Edit Page

The Office of the President

Updates 12/10/2007

Faculty and Professional Staff Meeting President's Report 12/10/07

As the fall semester comes to a close, there are several important items I want you to know about.

Faculty, Staff, Student Housing: I have some exciting news to share with you on the issue of campus housing. You’ll recall that for several years now I’ve been speaking about our lack of proximate housing for faculty and staff—as well as our desire to have more of our students live on or adjacent to campus.

Let me tell you about how we plan to start addressing this problem. Acting through the SUNY New Paltz Foundation, we have purchased from our longtime neighbors, the Moriello family, a 42-acre parcel of land contiguous to the southern boundaries of our campus. We are going to be collaborating with a group led by Mike Moriello to build on
this site rental apartments and town-home-style rental housing suitable for faculty, staff and students. The Foundation also intends to build new student housing on a portion of the land nearest our newest residence halls.

We envision this parcel of land as integrally related to the campus. Instead of having to drive to work or class, residents on this site will be able to walk or bike to the heart of the campus. We think this makes environmental sense and builds community.

This is a critical first step in ensuring that the New Paltz campus remains a residential community of students, faculty and staff for decades to come.

Enrollment: Being named the hottest small state school in the country by Newsweek is generating a lot of positive buzz, especially on Long Island and in Westchester. Open House reaffirmed this, with close to 7,000 attendees. So it looks like another very robust admissions year. While it’s still early in the cycle, New Paltz leads all SUNY colleges in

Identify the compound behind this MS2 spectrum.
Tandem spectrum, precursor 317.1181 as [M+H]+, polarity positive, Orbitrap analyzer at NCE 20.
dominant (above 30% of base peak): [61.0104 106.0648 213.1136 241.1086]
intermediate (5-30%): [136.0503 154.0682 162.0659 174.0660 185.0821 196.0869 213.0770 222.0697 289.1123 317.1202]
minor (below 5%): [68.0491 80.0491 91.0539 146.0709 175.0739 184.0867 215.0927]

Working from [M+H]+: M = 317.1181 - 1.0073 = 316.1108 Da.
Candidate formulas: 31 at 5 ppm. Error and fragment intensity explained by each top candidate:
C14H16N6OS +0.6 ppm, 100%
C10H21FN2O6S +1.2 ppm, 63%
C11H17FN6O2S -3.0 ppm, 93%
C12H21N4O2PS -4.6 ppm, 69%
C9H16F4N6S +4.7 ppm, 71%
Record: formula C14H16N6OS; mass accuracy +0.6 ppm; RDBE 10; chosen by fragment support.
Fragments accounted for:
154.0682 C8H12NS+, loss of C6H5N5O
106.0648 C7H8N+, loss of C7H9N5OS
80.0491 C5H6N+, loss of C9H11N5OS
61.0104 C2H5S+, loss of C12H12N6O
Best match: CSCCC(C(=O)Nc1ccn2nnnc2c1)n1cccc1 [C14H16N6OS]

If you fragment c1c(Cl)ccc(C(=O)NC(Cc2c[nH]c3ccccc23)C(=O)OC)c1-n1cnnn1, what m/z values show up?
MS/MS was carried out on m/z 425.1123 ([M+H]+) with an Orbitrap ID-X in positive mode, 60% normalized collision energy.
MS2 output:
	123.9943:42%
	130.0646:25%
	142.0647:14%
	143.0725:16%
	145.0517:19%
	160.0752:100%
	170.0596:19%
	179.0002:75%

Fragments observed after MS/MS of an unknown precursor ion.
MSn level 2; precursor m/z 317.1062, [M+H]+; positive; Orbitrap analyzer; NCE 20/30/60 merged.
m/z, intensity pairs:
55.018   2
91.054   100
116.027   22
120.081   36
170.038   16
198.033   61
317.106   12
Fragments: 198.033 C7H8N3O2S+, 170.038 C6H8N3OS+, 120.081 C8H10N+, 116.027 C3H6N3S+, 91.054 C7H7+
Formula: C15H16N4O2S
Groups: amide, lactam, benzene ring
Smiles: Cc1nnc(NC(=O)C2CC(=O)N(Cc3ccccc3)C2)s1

the number of freshmen and transfer applications.

However, we never want to rest on our laurels. So we are looking at our admissions operation and seeing what we can be doing even better than we are now. We have brought in a consultant: Lisa Angeloni, Dean of Enrollment Management at the College of New Jersey, one of our aspirational peers. She is also a former Associate Dean of
Admissions at New Paltz—you may remember her as Lisa Paponiac—so she knows us well and “gets” what makes us special.

Compensatory Release Time for Faculty: In my brown bag lunches with faculty over the last several years, I heard repeatedly one powerful theme and request: namely, that one of the most precious commodities you have is your time and that you yearn for ways to“expand the temporal envelope.” I know that many of you already regularly commit some of your scarce time to student scholarship, including teaching independent study courses and supervising undergraduate and graduate research and master’s theses. We want to be responsive to your needs and concerns, and promote even more of such good work. As you’ve probably learned from the Provost’s announcement earlier this week, we will now offer compensatory release time for faculty who participate in such activities. Our compensatory time plan was developed in consultation with the Deans, and it will take effect immediately. We hope that this commitment to faculty will encourage even more of you to become involved in promoting student research and related capstone experiences.

Federal Appropriations: Our two federal earmarks--$150,000 for the Samuel Dorsky Museum of Art and $300,000 for the new Center for Research, Regional Education and Outreach—are in limbo because of political forces considerably beyond our control. The President vetoed the Labor Health and Human Services spending bill that included these appropriations. Congress may pass a scaled-back Labor HHS bill (that may or may not include either/both earmarks) or it may pass an omnibus bill (that, again, may or may not include either/both earmarks). I wish I could be more definitive, but it’s a fluid state of affairs. There is one certainty, though – if these requests are not approved, we will resubmit them in the next federal budget cycle.